Kopperunchinga I (reigned c. 1216–1242 CE) was a Kadava chieftain who played a major role in the political affairs of the Tamil country. At one time an official in the service of the Chola king Kulothunga Chola III (1178-1218), Kopperunchinga utilised the opportunity arising out of the Pandyan invasion of the Chola country to become an independent king. Inscriptions of Kopperunchinga I are not many, since his kingdom was still in the making during the major part of his life, when he was actively engaged in conflict with other powers.
Rise of Kopperunchinga
Kopperunchinga I, who is referred variously as Jiya-Mahipati, Alagiyasiyan, Sakalbhuvana-chakravartin Kopperunjinga and Manavalapperumal, was a subordinate of Kulothunga Chola III between 1191 and 1195. During this period the Chola empire was declining after many years of glory. During the final years of Kolothunga III's rule, the Pandya Maravarman Sundara Pandya defeated his son Rajaraja III and made the Chola subordinate to Pandya rule, thus marking the beginning of the final demise of the Cholas. Kopperunchinga I, though related to the Chola king by marital ties and an officer in his government until c. 1213, took advantage of the confusion and strengthened his personal position by garrisoning the town of Sendamangalam in the former South Arcot district, converting it into a military stronghold.
Conflicts with Yadavas and Hoysalas
Kopperunchinga's ambition to increase his power brought him into conflict with the Yadava king Singhana II, with whom he fought a battle at Uratti in 1222 or 1223 CE. Soon after this he had another engagement, with the Hoysala king Vira Narasimha II in 1224. The Hoysala king won this battle and the Kadavas were suppressed for a while. On re-establishing the supremacy previously exercised by the Cholas, the Hoysala king assumed the titles Establisher of the Chola country and Destroyer of the demon Kadavaraya.
Defeat of the Cholas
Kopperunchinga's defeat at the hands of the Hoysalas did not hold him back long. He presently defeated the Chola king Rajaraja Chola III at the battle of Tellaru and imprisoned the king and his ministers at Sendamangalam in 1231-1232 as he did not know him very well. Rajaraja Chola III immediately appealed to the Hoysala king for help. A Chola inscription states that Kopperunchinga was helped by the Lanka king Parakrama Bahu II in the battle. To signalize his victory Kopperunchinga I assumed the title Sakalabhuvanachakravartin (Emperor of the Universe) and the epithet Solanai-sirai-yittu-vaittu Sonadu-konda Alagiyasiyan (Alagiasiyan who imprisoned the Chola and conquered the Chola country).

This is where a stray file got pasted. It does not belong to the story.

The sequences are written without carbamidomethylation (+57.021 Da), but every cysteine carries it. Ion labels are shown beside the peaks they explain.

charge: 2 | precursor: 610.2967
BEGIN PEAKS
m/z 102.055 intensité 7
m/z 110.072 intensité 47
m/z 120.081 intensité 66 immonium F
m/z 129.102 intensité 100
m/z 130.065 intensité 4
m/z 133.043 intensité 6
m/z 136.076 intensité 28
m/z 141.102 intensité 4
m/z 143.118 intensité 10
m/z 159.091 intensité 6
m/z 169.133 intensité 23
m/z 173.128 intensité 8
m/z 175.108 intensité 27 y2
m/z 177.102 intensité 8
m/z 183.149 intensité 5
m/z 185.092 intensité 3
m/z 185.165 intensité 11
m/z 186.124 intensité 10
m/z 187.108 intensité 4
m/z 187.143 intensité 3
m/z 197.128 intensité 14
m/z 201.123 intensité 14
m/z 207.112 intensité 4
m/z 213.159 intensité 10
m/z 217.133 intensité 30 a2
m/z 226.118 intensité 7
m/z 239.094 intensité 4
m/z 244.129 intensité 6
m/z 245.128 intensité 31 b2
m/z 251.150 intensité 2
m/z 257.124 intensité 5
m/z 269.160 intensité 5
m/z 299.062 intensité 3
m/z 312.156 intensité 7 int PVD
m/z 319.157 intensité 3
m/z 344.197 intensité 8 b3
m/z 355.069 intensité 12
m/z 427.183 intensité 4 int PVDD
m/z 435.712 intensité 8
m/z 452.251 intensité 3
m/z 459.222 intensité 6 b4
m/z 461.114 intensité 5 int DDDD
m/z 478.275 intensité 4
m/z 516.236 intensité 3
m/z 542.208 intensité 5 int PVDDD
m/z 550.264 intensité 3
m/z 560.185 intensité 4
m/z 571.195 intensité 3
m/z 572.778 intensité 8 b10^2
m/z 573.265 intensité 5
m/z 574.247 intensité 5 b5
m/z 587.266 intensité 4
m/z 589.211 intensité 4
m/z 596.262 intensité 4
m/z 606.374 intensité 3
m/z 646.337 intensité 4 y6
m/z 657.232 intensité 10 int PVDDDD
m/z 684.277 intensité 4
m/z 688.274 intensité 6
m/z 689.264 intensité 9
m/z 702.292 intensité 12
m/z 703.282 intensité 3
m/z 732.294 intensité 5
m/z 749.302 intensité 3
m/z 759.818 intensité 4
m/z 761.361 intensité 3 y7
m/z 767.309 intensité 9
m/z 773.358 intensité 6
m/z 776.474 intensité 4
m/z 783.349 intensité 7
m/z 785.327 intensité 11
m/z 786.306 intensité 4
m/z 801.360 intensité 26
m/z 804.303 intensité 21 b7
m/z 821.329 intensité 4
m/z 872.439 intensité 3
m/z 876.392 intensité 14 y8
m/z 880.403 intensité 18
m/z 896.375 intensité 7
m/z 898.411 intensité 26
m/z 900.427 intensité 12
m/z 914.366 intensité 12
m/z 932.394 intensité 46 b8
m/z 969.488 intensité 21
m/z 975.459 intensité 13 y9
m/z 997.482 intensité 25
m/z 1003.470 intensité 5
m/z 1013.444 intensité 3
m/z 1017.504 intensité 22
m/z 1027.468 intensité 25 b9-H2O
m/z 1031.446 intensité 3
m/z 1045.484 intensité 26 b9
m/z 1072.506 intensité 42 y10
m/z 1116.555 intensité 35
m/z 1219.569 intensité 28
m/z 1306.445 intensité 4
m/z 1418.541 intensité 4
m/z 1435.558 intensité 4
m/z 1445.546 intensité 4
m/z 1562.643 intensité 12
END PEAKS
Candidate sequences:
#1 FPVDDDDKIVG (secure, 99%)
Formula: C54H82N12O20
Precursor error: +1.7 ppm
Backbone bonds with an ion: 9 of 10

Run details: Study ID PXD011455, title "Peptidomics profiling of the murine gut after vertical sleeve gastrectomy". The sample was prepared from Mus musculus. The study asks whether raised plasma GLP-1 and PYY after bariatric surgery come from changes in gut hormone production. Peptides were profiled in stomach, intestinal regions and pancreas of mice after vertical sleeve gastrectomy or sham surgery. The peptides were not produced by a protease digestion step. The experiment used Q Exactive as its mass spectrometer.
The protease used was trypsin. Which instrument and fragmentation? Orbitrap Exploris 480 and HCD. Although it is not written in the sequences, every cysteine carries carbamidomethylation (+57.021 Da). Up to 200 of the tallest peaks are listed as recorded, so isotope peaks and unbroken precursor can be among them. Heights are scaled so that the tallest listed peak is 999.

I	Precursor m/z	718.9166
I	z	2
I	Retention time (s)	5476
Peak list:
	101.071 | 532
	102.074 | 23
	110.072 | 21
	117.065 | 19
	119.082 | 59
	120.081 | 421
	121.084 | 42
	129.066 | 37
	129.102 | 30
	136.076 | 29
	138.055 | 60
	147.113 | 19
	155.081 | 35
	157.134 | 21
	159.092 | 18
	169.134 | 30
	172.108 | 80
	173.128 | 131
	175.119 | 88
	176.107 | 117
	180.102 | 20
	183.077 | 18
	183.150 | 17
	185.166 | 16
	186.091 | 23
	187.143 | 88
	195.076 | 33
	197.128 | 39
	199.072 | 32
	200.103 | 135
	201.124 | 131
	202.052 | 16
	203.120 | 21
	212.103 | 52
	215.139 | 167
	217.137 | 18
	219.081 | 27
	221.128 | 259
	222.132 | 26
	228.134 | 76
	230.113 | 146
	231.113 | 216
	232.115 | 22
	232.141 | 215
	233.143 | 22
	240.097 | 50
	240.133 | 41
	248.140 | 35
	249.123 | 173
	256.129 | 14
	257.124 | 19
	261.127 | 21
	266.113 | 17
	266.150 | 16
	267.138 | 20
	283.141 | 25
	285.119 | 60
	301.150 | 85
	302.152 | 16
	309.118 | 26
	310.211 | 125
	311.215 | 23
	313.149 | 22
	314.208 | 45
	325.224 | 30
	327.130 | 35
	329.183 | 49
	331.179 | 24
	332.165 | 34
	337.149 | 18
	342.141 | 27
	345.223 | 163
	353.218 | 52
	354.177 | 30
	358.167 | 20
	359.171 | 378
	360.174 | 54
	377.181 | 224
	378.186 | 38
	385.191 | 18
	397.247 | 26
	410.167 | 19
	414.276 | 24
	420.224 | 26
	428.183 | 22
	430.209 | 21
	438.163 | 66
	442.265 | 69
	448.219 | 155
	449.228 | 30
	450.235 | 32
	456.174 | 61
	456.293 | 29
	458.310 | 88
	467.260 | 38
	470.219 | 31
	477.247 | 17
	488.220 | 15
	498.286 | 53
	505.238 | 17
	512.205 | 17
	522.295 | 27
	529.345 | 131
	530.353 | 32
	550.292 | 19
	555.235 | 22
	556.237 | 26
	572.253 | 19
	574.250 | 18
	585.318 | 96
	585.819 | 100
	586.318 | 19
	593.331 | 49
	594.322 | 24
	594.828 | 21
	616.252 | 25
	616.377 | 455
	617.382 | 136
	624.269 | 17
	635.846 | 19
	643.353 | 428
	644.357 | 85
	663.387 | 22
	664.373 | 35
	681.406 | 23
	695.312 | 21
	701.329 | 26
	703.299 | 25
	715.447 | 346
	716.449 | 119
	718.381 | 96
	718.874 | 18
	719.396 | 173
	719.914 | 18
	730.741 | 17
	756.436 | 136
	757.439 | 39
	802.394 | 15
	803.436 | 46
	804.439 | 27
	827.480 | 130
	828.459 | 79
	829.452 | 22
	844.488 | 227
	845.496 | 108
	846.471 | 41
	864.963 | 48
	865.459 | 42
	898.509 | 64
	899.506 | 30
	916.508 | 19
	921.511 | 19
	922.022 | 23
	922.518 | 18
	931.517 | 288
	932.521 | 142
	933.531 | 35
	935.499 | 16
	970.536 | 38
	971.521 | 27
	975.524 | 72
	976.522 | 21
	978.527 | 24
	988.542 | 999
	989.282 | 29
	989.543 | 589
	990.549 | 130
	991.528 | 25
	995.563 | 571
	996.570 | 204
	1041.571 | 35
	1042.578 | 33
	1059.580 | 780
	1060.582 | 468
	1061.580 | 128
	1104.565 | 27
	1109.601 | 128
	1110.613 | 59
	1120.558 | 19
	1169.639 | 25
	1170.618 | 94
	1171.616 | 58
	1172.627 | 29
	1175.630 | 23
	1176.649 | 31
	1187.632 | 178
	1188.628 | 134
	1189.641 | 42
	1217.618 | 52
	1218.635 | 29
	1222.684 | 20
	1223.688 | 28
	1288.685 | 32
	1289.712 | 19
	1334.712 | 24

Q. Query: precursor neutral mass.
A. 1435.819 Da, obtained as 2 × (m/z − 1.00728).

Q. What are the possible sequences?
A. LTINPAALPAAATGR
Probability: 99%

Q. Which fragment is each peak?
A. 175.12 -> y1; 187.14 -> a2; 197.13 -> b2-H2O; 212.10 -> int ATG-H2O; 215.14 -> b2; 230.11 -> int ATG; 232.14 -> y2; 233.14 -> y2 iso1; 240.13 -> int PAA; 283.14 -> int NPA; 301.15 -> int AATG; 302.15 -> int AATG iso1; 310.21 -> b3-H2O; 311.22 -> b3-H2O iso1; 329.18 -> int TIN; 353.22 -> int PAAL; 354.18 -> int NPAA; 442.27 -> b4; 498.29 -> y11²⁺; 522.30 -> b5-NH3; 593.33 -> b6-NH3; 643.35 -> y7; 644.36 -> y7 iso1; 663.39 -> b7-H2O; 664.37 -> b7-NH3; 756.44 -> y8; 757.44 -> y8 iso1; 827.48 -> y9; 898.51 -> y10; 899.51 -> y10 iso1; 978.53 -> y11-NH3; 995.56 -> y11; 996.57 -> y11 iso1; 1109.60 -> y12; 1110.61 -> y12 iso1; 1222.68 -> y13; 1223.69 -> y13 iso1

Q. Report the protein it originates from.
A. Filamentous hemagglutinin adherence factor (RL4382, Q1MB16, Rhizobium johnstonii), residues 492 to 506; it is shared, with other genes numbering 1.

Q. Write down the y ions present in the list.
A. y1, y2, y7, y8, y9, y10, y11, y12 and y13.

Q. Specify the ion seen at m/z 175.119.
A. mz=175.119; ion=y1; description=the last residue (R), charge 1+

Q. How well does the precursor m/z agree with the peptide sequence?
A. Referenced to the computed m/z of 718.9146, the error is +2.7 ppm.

Defeat of the Hoysalas
While the Hoysala king was preparing to lay siege to Kopperunchinga's capital of Sendamangalam to counter the Kadava's rise, Kopperunchinga engaged the Hoysala armies at Perumbalur near Tiruchi in 1241 and killed the Hoysala generals Kesava, Harihara-Dandanayaka and others and seized their women and property. To protect against further attacks from the Hoysalas, Kopperunchinga built a fort at Tiruvenkadu on the banks of the river Kaveri. At the time of his death in 1242, he left his kingdom in a strong position. The king informs through an inscription as to how prior to his expedition against both sundara pandyan and hosal he was in his dream ordered by Goddess mother earth to destroy the evil kingdoms that were causing burden to her.
Kopperunchinga I was a patron of Tamil literature. A great devotee of the god Nataraja at Chidambaram, he constructed the southern and eastern gopura (towers) of the temple there; he also greatly improved the ancient temples at Vennainallur and Vriddhachalam. The temple for goddess Bhagawati(durga) at chidambaram, which is still a cynosure for the eye was built by him in 1231 A.D. By this the pallava chieftain was probably signalling his intent of being brutal towards evil and opportunistic dynasties like the hoysalas that took centre stage albeit briefly due to the fall from grace of cholas. To mark his victory over the Hoysalas, he performed several deeds of munificence during a pilgrimage to various sacred places on the southern bank of the river Kaveri in Solamandalam.
- Nilakanta Sastri, K.A. (1955, reprinted 2002). A History of South India. OUP, New Delhi.
- South Indian Inscriptions - http://www.whatisindia.com/inscriptions/